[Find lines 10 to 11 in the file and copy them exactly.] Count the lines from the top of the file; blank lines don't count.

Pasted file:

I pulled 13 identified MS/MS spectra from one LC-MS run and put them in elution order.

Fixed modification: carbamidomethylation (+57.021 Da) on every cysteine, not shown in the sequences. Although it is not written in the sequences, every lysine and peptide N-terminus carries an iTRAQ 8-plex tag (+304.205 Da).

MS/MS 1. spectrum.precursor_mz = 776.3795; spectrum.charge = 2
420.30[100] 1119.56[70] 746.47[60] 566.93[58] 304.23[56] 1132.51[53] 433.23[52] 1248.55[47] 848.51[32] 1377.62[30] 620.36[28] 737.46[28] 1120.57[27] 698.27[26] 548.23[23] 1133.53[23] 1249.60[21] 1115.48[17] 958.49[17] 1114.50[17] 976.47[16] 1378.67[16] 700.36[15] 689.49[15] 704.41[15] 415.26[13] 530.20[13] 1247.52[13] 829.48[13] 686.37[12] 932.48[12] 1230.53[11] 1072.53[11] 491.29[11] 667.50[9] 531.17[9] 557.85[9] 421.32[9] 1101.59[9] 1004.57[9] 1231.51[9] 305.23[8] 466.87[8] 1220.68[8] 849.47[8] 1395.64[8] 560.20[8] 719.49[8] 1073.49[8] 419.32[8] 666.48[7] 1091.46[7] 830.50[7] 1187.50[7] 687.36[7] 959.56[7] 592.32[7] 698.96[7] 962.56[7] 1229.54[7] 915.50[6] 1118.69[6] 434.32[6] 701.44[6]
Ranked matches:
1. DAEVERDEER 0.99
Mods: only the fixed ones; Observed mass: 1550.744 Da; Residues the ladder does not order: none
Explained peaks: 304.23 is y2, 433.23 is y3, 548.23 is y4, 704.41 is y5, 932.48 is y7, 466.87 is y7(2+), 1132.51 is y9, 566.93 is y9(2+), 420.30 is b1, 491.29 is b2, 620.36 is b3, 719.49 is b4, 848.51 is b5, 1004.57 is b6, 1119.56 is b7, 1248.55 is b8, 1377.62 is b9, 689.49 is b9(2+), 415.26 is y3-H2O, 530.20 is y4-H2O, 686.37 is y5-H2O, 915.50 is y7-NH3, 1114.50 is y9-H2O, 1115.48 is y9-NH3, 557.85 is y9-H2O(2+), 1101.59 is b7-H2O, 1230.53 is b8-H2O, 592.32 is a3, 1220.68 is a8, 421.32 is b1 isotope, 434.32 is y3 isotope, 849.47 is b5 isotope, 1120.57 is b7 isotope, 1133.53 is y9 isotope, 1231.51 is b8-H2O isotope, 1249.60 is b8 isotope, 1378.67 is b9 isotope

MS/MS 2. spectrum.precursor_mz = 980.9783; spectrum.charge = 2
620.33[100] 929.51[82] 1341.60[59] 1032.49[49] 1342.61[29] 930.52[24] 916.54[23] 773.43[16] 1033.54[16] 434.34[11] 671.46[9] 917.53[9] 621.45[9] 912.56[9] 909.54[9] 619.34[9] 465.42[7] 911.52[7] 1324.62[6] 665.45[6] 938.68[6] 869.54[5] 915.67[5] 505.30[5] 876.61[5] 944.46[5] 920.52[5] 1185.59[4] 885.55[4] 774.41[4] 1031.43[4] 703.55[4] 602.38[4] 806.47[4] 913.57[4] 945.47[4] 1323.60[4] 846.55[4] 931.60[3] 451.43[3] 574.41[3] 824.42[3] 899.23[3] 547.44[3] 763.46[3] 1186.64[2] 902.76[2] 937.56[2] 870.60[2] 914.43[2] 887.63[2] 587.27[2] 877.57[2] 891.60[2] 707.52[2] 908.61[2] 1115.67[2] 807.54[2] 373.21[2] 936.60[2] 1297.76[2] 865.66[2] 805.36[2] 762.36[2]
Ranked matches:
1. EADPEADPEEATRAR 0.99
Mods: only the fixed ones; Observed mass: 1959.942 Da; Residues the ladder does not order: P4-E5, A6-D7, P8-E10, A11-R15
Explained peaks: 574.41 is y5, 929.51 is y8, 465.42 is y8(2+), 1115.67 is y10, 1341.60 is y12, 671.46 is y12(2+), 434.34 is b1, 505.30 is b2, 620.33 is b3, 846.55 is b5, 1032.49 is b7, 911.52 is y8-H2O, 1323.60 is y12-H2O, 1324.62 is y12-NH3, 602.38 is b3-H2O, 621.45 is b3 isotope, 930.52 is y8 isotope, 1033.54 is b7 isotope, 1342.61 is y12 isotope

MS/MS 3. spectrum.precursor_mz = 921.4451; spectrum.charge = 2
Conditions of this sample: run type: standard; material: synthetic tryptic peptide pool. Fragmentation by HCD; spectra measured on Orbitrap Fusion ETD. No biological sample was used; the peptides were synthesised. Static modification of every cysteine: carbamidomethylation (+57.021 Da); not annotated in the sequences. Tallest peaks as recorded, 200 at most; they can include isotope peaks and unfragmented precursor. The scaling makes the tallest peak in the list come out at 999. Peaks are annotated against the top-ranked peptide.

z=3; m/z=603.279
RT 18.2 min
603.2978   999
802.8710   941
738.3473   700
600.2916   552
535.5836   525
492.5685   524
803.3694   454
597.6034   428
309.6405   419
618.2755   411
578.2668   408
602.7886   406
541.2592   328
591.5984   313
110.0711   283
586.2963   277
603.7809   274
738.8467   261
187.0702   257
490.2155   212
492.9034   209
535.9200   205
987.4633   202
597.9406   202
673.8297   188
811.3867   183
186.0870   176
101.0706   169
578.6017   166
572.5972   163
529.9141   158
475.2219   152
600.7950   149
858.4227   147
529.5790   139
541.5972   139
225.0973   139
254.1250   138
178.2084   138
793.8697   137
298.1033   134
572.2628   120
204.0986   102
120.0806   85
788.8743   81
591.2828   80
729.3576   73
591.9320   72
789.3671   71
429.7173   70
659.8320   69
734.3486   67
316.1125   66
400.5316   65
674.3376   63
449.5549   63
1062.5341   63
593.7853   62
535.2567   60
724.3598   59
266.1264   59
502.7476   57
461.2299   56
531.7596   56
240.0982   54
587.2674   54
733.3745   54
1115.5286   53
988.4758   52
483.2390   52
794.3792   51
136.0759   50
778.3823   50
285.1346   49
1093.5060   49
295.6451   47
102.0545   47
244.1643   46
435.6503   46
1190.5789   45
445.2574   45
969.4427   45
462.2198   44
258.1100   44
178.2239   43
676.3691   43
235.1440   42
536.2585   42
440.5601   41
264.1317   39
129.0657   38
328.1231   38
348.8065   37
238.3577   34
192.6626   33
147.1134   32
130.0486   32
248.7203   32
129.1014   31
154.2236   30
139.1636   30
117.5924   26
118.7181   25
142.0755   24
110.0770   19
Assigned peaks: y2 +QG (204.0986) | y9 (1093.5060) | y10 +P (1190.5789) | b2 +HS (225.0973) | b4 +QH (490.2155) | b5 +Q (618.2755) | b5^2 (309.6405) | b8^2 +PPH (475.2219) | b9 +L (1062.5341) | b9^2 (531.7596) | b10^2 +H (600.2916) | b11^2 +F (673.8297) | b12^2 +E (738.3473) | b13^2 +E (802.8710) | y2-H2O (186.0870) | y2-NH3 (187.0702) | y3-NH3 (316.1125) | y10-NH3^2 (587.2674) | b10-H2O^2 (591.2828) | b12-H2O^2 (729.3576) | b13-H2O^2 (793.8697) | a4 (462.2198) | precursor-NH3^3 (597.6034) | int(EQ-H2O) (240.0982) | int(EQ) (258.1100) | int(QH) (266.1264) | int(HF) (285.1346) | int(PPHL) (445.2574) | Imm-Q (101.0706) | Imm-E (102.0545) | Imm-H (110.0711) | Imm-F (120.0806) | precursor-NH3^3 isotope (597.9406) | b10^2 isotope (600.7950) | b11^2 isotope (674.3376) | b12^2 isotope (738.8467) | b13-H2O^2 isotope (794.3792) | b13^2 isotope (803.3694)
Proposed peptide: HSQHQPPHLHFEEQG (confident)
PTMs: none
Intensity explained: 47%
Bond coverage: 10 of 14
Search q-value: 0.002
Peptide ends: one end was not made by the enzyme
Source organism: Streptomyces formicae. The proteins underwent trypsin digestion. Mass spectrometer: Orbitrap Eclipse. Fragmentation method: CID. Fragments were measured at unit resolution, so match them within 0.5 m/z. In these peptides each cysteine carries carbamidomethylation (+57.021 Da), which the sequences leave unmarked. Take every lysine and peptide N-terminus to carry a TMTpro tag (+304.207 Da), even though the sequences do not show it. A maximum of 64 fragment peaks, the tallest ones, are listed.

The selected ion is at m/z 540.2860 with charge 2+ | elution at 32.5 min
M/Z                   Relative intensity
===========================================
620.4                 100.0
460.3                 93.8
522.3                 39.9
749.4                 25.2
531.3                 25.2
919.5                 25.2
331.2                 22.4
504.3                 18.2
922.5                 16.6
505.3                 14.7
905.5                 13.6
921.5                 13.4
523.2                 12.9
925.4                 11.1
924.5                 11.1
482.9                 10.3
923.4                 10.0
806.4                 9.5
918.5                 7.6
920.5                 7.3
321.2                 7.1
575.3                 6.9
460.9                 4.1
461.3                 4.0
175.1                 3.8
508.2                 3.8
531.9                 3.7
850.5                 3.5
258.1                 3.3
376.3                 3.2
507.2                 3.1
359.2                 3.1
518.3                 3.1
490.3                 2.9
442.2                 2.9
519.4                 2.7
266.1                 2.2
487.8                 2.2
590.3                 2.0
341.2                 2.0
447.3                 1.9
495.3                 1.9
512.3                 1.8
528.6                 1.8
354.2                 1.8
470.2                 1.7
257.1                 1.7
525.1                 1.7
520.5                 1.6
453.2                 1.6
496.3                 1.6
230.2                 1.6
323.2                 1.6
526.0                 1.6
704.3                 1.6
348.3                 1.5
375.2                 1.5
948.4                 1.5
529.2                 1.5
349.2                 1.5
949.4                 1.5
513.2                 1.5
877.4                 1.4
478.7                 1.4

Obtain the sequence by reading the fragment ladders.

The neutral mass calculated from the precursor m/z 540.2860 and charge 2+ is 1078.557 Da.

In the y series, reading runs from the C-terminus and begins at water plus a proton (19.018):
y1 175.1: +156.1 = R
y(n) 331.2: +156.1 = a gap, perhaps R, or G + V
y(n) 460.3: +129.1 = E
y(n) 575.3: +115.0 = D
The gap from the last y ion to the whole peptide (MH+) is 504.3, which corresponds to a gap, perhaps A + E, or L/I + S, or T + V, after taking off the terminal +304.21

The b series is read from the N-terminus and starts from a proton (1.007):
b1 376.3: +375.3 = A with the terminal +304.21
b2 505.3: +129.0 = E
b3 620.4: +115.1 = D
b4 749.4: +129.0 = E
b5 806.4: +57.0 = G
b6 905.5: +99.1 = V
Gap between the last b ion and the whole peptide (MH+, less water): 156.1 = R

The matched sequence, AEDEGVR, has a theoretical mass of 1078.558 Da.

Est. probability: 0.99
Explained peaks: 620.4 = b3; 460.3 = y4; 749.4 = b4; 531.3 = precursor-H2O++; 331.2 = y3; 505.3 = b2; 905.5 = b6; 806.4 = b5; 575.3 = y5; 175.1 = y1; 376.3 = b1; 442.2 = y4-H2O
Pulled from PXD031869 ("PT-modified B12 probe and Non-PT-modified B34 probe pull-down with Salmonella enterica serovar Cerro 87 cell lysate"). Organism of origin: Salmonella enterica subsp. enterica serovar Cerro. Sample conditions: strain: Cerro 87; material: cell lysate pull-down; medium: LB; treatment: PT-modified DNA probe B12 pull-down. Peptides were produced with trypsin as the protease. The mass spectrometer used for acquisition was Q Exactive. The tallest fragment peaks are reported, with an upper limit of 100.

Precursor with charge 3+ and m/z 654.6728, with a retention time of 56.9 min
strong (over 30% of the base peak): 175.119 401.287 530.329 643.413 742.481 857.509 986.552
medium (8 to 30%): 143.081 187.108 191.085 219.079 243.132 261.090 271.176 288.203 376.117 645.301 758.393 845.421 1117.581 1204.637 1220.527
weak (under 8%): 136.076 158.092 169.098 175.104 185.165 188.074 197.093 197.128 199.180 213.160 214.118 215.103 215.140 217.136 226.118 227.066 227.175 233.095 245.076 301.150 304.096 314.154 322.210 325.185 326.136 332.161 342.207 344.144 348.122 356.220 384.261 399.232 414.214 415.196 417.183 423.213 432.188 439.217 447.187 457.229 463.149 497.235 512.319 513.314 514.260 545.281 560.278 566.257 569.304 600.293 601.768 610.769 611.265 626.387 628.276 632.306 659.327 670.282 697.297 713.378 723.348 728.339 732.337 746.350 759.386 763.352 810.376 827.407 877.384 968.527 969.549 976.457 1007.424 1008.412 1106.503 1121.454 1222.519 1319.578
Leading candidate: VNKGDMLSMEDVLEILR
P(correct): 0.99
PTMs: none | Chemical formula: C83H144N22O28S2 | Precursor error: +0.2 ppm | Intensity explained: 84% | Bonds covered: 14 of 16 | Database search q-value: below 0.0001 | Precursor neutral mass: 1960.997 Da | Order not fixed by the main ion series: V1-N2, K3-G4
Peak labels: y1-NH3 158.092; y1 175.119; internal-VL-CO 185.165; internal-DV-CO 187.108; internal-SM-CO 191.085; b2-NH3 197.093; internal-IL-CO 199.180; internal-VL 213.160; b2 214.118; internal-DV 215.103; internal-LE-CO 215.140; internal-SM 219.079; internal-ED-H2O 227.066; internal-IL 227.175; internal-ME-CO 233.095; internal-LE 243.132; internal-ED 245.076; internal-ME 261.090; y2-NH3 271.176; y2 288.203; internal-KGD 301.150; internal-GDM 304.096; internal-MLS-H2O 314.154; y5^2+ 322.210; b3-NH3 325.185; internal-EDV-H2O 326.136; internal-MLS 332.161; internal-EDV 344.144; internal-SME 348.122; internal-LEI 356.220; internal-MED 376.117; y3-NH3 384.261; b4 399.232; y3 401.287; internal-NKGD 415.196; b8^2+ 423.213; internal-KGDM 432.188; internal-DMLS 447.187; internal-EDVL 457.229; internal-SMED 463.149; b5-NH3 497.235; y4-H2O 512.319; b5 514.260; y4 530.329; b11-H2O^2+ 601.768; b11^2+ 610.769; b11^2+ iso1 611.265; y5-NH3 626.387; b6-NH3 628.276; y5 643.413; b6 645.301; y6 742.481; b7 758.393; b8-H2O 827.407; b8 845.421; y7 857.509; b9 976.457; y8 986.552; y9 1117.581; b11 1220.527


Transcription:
620.33[100] 929.51[82] 1341.60[59] 1032.49[49] 1342.61[29] 930.52[24] 916.54[23] 773.43[16] 1033.54[16] 434.34[11] 671.46[9] 917.53[9] 621.45[9] 912.56[9] 909.54[9] 619.34[9] 465.42[7] 911.52[7] 1324.62[6] 665.45[6] 938.68[6] 869.54[5] 915.67[5] 505.30[5] 876.61[5] 944.46[5] 920.52[5] 1185.59[4] 885.55[4] 774.41[4] 1031.43[4] 703.55[4] 602.38[4] 806.47[4] 913.57[4] 945.47[4] 1323.60[4] 846.55[4] 931.60[3] 451.43[3] 574.41[3] 824.42[3] 899.23[3] 547.44[3] 763.46[3] 1186.64[2] 902.76[2] 937.56[2] 870.60[2] 914.43[2] 887.63[2] 587.27[2] 877.57[2] 891.60[2] 707.52[2] 908.61[2] 1115.67[2] 807.54[2] 373.21[2] 936.60[2] 1297.76[2] 865.66[2] 805.36[2] 762.36[2]
Ranked matches: